Stanza five

The final stanza opens by repeating the opening lines of the poem: Aunt Julia spoke Gaelic/very loud and very fast. However a darker tone enters the poem at this point. By the time MacCaig had learned a little Gaelic, his aunt was dead, lying silenced in her grave.

The contrast between the loud, talkative vibrant Aunt Julia in life and the utter, absolute quiet of death is emphasised using enjambment to position silenced at the opening of line five. The tone seems almost accusatory, as if blaming death for suffocating and stopping her voice.

This sinister, unsettling tone continues in describing the absolute black of her grave. Unlike the comforting security of the absolute darkness of the box bed in the third stanza, the subtle shift from darkness to black conveys the frighteningly bleak void of death.

Instead of sustaining this melancholic, maudlin tone though, the speaker seems to challenge the finality of death in the line: But I hear her still, welcoming me/with a seagull’s voice She has left such a strong impression on him he can still vividly imagine her calling to him in welcome.

Her voice is loud, carrying across a hundred yards and shrill like a seagull’s piercing cry. Again, the metaphor used connects her to the natural world which played such a huge part in her life. The poem ends with the poet imagining her: getting angry, getting angry, with so many questions, unanswered.

The final word is left on a line of its own, serving to reinforce the speakers enduring sense of frustration. The ending of the poem is somewhat ambiguous and could be interpreted in a number of ways.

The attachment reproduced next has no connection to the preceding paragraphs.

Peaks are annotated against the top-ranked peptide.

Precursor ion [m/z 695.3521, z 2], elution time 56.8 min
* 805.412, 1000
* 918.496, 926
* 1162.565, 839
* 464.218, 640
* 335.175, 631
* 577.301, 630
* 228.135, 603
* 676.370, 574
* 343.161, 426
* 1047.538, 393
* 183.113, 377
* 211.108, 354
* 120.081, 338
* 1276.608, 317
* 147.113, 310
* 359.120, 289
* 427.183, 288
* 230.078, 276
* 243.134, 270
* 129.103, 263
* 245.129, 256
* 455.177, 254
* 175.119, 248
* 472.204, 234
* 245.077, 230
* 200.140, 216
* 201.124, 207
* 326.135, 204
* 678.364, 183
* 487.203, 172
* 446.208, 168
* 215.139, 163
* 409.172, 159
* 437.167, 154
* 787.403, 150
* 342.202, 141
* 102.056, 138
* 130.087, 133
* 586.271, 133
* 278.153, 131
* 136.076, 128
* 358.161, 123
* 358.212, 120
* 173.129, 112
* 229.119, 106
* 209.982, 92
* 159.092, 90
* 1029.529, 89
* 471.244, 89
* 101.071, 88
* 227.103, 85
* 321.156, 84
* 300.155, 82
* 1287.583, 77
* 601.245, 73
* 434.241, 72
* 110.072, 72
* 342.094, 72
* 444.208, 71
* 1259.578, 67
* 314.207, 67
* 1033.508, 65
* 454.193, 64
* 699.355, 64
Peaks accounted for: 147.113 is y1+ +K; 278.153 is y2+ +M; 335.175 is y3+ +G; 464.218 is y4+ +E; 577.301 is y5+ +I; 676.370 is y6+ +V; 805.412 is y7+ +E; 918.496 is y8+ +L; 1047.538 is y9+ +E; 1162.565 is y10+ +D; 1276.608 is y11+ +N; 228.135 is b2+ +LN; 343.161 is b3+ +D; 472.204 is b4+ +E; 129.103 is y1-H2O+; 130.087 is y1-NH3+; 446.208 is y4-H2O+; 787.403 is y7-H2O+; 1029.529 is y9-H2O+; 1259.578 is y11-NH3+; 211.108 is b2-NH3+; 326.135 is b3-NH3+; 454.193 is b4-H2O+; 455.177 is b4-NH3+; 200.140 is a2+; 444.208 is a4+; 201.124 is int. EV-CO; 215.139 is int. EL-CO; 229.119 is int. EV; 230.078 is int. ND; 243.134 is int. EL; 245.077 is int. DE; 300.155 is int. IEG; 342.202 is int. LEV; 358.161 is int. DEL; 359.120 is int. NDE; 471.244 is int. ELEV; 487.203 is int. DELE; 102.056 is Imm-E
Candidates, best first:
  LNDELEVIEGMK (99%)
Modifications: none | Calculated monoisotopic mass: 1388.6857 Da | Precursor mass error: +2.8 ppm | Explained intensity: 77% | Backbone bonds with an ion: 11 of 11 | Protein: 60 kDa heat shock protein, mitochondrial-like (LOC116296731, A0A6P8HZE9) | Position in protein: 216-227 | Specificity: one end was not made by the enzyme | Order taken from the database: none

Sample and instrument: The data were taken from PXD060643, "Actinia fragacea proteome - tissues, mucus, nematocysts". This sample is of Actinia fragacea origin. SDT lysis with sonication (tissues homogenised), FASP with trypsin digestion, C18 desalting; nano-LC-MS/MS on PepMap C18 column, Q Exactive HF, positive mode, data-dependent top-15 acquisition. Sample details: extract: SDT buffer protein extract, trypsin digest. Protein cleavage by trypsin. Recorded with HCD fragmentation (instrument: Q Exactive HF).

The questions he alludes to could represent, literally, her questions to the boy, which he was unable to answer as he had no Gaelic, or they could represent all the questions he would have loved to ask but was unable to until it was too late. Moving beyond the literal, the questions could represent the more universal queries we all have about the meaning and mysteries of life itself.

The repetition of the word angry in these final three lines suggests MacCaig is warning us to hold onto and cherish the culture and heritage of the island way of life. He is afraid if we allow it to die, like Aunt Julia, then it too will be lost forever.


One of the main themes which emerges in this poem is the sense of isolation felt by the speaker, who is frustrated by his inability to communicate effectively with this much loved relative. Despite this barrier though, he shows us that emotions can often transcend language through the obvious, almost spiritual connection and affection between the two.

On a wider level, Julia comes to symbolise elements of a distinct Scottish heritage, language and culture that are at risk of disappearing forever in the modern world.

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